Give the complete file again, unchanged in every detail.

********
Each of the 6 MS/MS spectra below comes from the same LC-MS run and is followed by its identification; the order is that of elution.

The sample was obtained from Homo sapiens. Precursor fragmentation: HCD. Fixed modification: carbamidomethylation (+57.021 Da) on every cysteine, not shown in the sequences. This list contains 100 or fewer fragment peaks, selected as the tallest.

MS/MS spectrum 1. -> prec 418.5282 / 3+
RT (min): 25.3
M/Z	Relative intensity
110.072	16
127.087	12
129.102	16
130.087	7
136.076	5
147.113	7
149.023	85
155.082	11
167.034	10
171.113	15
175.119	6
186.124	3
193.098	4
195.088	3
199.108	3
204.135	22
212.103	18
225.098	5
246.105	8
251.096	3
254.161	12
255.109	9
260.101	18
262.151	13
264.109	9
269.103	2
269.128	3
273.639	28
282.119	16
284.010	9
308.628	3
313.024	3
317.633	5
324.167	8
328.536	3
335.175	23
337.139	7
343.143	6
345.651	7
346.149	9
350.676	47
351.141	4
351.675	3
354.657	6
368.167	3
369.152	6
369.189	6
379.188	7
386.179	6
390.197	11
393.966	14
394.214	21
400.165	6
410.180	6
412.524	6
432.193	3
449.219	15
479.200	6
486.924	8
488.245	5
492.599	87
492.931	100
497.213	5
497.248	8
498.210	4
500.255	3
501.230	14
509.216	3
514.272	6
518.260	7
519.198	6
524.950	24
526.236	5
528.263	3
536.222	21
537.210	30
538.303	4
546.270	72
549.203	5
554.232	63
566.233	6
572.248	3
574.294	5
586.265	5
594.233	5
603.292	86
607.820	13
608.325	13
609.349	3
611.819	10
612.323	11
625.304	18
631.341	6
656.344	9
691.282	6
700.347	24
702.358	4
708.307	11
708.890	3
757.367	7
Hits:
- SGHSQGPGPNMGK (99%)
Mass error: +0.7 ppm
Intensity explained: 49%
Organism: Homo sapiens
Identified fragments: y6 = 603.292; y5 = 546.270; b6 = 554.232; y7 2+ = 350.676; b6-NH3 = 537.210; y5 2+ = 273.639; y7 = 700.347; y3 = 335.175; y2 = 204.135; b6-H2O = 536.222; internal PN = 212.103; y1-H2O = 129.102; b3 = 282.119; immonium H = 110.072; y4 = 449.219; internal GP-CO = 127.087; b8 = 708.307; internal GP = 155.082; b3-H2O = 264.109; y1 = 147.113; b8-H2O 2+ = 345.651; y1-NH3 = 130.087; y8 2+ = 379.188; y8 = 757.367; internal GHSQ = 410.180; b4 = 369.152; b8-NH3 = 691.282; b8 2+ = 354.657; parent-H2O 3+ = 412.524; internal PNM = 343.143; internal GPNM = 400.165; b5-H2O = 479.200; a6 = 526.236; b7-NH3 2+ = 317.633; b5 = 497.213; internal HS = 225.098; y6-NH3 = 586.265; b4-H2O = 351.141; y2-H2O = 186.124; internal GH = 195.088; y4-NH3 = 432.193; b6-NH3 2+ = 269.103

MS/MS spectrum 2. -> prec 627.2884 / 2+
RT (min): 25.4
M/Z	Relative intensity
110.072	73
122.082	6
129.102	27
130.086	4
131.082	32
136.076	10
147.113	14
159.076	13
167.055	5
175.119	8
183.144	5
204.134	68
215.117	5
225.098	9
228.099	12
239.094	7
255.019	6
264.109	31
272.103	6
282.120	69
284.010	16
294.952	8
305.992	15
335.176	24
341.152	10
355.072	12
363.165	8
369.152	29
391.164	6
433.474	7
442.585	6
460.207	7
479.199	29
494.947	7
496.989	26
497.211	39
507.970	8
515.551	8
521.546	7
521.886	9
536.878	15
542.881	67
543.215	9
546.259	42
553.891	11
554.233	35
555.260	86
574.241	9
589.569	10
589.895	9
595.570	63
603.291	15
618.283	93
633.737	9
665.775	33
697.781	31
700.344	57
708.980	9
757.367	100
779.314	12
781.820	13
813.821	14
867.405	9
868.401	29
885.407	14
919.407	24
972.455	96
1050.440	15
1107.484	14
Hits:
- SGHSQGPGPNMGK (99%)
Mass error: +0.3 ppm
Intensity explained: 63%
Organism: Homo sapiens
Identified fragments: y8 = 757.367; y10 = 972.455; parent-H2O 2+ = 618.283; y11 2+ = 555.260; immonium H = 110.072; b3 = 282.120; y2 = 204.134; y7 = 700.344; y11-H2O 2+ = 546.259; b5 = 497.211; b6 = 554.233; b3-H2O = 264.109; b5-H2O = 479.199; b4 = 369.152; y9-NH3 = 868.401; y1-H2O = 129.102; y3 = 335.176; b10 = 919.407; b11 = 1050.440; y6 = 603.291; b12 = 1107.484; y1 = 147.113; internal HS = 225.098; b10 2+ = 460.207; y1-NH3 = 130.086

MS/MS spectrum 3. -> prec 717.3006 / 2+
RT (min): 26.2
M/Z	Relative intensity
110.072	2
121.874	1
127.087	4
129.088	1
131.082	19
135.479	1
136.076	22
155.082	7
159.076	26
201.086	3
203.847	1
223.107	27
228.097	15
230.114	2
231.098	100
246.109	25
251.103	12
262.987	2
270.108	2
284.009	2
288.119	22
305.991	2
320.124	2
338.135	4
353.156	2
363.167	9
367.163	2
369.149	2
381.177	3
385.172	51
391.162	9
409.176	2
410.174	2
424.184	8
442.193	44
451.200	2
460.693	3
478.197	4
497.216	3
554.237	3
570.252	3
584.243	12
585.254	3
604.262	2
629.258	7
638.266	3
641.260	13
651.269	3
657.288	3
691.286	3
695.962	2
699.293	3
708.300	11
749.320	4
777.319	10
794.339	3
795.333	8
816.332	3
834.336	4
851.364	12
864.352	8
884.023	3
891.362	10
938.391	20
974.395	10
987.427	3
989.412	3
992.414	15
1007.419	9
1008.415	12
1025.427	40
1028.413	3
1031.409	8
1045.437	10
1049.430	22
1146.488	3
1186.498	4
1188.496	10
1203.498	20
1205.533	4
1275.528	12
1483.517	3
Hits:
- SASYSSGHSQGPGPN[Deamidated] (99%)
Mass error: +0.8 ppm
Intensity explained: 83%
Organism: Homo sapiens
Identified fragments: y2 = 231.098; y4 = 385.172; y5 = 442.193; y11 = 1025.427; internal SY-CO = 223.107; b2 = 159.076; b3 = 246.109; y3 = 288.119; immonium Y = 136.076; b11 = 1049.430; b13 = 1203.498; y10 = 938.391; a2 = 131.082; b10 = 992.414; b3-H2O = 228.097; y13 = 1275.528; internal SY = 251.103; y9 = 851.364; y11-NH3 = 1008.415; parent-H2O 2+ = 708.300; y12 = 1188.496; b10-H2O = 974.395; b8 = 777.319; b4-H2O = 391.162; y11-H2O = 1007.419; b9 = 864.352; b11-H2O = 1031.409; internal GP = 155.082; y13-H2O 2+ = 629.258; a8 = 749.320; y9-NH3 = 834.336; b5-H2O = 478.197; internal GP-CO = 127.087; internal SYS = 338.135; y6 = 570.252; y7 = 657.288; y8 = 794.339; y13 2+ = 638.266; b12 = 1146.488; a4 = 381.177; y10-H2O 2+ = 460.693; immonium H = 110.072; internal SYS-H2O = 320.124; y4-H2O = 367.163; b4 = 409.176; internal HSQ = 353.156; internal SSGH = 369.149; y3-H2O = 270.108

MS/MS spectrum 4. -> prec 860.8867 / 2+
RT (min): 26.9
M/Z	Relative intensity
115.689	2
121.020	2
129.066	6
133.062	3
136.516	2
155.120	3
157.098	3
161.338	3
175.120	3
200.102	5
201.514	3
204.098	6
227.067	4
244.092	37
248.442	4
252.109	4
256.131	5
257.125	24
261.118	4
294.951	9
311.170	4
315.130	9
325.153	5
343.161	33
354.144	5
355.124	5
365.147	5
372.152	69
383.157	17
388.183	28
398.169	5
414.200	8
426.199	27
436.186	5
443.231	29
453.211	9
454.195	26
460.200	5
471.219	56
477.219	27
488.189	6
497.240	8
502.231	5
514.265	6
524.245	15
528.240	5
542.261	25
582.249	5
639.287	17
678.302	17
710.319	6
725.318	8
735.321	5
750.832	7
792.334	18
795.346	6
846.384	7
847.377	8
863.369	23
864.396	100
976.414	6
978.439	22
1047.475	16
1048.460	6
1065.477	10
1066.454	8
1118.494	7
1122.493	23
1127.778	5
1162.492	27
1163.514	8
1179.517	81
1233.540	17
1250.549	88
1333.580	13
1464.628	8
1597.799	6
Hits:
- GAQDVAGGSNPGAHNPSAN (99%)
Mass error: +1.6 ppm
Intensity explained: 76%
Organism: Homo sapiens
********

Each of the 6 MS/MS spectra below comes from the same LC-MS run and is followed by its identification; the order is that of elution.

The sample was obtained from Homo sapiens. Precursor fragmentation: HCD. Fixed modification: carbamidomethylation (+57.021 Da) on every cysteine, not shown in the sequences. This list contains 100 or fewer fragment peaks, selected as the tallest.

MS/MS spectrum 1. -> prec 418.5282 / 3+
RT (min): 25.3
M/Z	Relative intensity
110.072	16
127.087	12
129.102	16
130.087	7
136.076	5
147.113	7
149.023	85
155.082	11
167.034	10
171.113	15
175.119	6
186.124	3
193.098	4
195.088	3
199.108	3
204.135	22
212.103	18
225.098	5
246.105	8
251.096	3
254.161	12
255.109	9
260.101	18
262.151	13
264.109	9
269.103	2
269.128	3
273.639	28
282.119	16
284.010	9
308.628	3
313.024	3
317.633	5
324.167	8
328.536	3
335.175	23
337.139	7
343.143	6
345.651	7
346.149	9
350.676	47
351.141	4
351.675	3
354.657	6
368.167	3
369.152	6
369.189	6
379.188	7
386.179	6
390.197	11
393.966	14
394.214	21
400.165	6
410.180	6
412.524	6
432.193	3
449.219	15
479.200	6
486.924	8
488.245	5
492.599	87
492.931	100
497.213	5
497.248	8
498.210	4
500.255	3
501.230	14
509.216	3
514.272	6
518.260	7
519.198	6
524.950	24
526.236	5
528.263	3
536.222	21
537.210	30
538.303	4
546.270	72
549.203	5
554.232	63
566.233	6
572.248	3
574.294	5
586.265	5
594.233	5
603.292	86
607.820	13
608.325	13
609.349	3
611.819	10
612.323	11
625.304	18
631.341	6
656.344	9
691.282	6
700.347	24
702.358	4
708.307	11
708.890	3
757.367	7
Hits:
- SGHSQGPGPNMGK (99%)
Mass error: +0.7 ppm
Intensity explained: 49%
Organism: Homo sapiens
Identified fragments: y6 = 603.292; y5 = 546.270; b6 = 554.232; y7 2+ = 350.676; b6-NH3 = 537.210; y5 2+ = 273.639; y7 = 700.347; y3 = 335.175; y2 = 204.135; b6-H2O = 536.222; internal PN = 212.103; y1-H2O = 129.102; b3 = 282.119; immonium H = 110.072; y4 = 449.219; internal GP-CO = 127.087; b8 = 708.307; internal GP = 155.082; b3-H2O = 264.109; y1 = 147.113; b8-H2O 2+ = 345.651; y1-NH3 = 130.087; y8 2+ = 379.188; y8 = 757.367; internal GHSQ = 410.180; b4 = 369.152; b8-NH3 = 691.282; b8 2+ = 354.657; parent-H2O 3+ = 412.524; internal PNM = 343.143; internal GPNM = 400.165; b5-H2O = 479.200; a6 = 526.236; b7-NH3 2+ = 317.633; b5 = 497.213; internal HS = 225.098; y6-NH3 = 586.265; b4-H2O = 351.141; y2-H2O = 186.124; internal GH = 195.088; y4-NH3 = 432.193; b6-NH3 2+ = 269.103

MS/MS spectrum 2. -> prec 627.2884 / 2+
RT (min): 25.4
M/Z	Relative intensity
110.072	73
122.082	6
129.102	27
130.086	4
131.082	32
136.076	10
147.113	14
159.076	13
167.055	5
175.119	8
183.144	5
204.134	68
215.117	5
225.098	9
228.099	12
239.094	7
255.019	6
264.109	31
272.103	6
282.120	69
284.010	16
294.952	8
305.992	15
335.176	24
341.152	10
355.072	12
363.165	8
369.152	29
391.164	6
433.474	7
442.585	6
460.207	7
479.199	29
494.947	7
496.989	26
497.211	39
507.970	8
515.551	8
521.546	7
521.886	9
536.878	15
542.881	67
543.215	9
546.259	42
553.891	11
554.233	35
555.260	86
574.241	9
589.569	10
589.895	9
595.570	63
603.291	15
618.283	93
633.737	9
665.775	33
697.781	31
700.344	57
708.980	9
757.367	100
779.314	12
781.820	13
813.821	14
867.405	9
868.401	29
885.407	14
919.407	24
972.455	96
1050.440	15
1107.484	14
Hits:
- SGHSQGPGPNMGK (99%)
Mass error: +0.3 ppm
Intensity explained: 63%
Organism: Homo sapiens
Identified fragments: y8 = 757.367; y10 = 972.455; parent-H2O 2+ = 618.283; y11 2+ = 555.260; immonium H = 110.072; b3 = 282.120; y2 = 204.134; y7 = 700.344; y11-H2O 2+ = 546.259; b5 = 497.211; b6 = 554.233; b3-H2O = 264.109; b5-H2O = 479.199; b4 = 369.152; y9-NH3 = 868.401; y1-H2O = 129.102; y3 = 335.176; b10 = 919.407; b11 = 1050.440; y6 = 603.291; b12 = 1107.484; y1 = 147.113; internal HS = 225.098; b10 2+ = 460.207; y1-NH3 = 130.086

MS/MS spectrum 3. -> prec 717.3006 / 2+
RT (min): 26.2
M/Z	Relative intensity
110.072	2
121.874	1
127.087	4
129.088	1
131.082	19
135.479	1
136.076	22
155.082	7
159.076	26
201.086	3
203.847	1
223.107	27
228.097	15
230.114	2
231.098	100
246.109	25
251.103	12
262.987	2
270.108	2
284.009	2
288.119	22
305.991	2
320.124	2
338.135	4
353.156	2
363.167	9
367.163	2
369.149	2
381.177	3
385.172	51
391.162	9
409.176	2
410.174	2
424.184	8
442.193	44
451.200	2
460.693	3
478.197	4
497.216	3
554.237	3
570.252	3
584.243	12
585.254	3
604.262	2
629.258	7
638.266	3
641.260	13
651.269	3
657.288	3
691.286	3
695.962	2
699.293	3
708.300	11
749.320	4
777.319	10
794.339	3
795.333	8
816.332	3
834.336	4
851.364	12
864.352	8
884.023	3
891.362	10
938.391	20
974.395	10
987.427	3
989.412	3
992.414	15
1007.419	9
1008.415	12
1025.427	40
1028.413	3
1031.409	8
1045.437	10
1049.430	22
1146.488	3
1186.498	4
1188.496	10
1203.498	20
1205.533	4
1275.528	12
1483.517	3
Hits:
- SASYSSGHSQGPGPN[Deamidated] (99%)
Mass error: +0.8 ppm
Intensity explained: 83%
Organism: Homo sapiens
Identified fragments: y2 = 231.098; y4 = 385.172; y5 = 442.193; y11 = 1025.427; internal SY-CO = 223.107; b2 = 159.076; b3 = 246.109; y3 = 288.119; immonium Y = 136.076; b11 = 1049.430; b13 = 1203.498; y10 = 938.391; a2 = 131.082; b10 = 992.414; b3-H2O = 228.097; y13 = 1275.528; internal SY = 251.103; y9 = 851.364; y11-NH3 = 1008.415; parent-H2O 2+ = 708.300; y12 = 1188.496; b10-H2O = 974.395; b8 = 777.319; b4-H2O = 391.162; y11-H2O = 1007.419; b9 = 864.352; b11-H2O = 1031.409; internal GP = 155.082; y13-H2O 2+ = 629.258; a8 = 749.320; y9-NH3 = 834.336; b5-H2O = 478.197; internal GP-CO = 127.087; internal SYS = 338.135; y6 = 570.252; y7 = 657.288; y8 = 794.339; y13 2+ = 638.266; b12 = 1146.488; a4 = 381.177; y10-H2O 2+ = 460.693; immonium H = 110.072; internal SYS-H2O = 320.124; y4-H2O = 367.163; b4 = 409.176; internal HSQ = 353.156; internal SSGH = 369.149; y3-H2O = 270.108

MS/MS spectrum 4. -> prec 860.8867 / 2+
RT (min): 26.9
M/Z	Relative intensity
115.689	2
121.020	2
129.066	6
133.062	3
136.516	2
155.120	3
157.098	3
161.338	3
175.120	3
200.102	5
201.514	3
204.098	6
227.067	4
244.092	37
248.442	4
252.109	4
256.131	5
257.125	24
261.118	4
294.951	9
311.170	4
315.130	9
325.153	5
343.161	33
354.144	5
355.124	5
365.147	5
372.152	69
383.157	17
388.183	28
398.169	5
414.200	8
426.199	27
436.186	5
443.231	29
453.211	9
454.195	26
460.200	5
471.219	56
477.219	27
488.189	6
497.240	8
502.231	5
514.265	6
524.245	15
528.240	5
542.261	25
582.249	5
639.287	17
678.302	17
710.319	6
725.318	8
735.321	5
750.832	7
792.334	18
795.346	6
846.384	7
847.377	8
863.369	23
864.396	100
976.414	6
978.439	22
1047.475	16
1048.460	6
1065.477	10
1066.454	8
1118.494	7
1122.493	23
1127.778	5
1162.492	27
1163.514	8
1179.517	81
1233.540	17
1250.549	88
1333.580	13
1464.628	8
1597.799	6
Hits:
- GAQDVAGGSNPGAHNPSAN (99%)
Mass error: +1.6 ppm
Intensity explained: 76%
Organism: Homo sapiens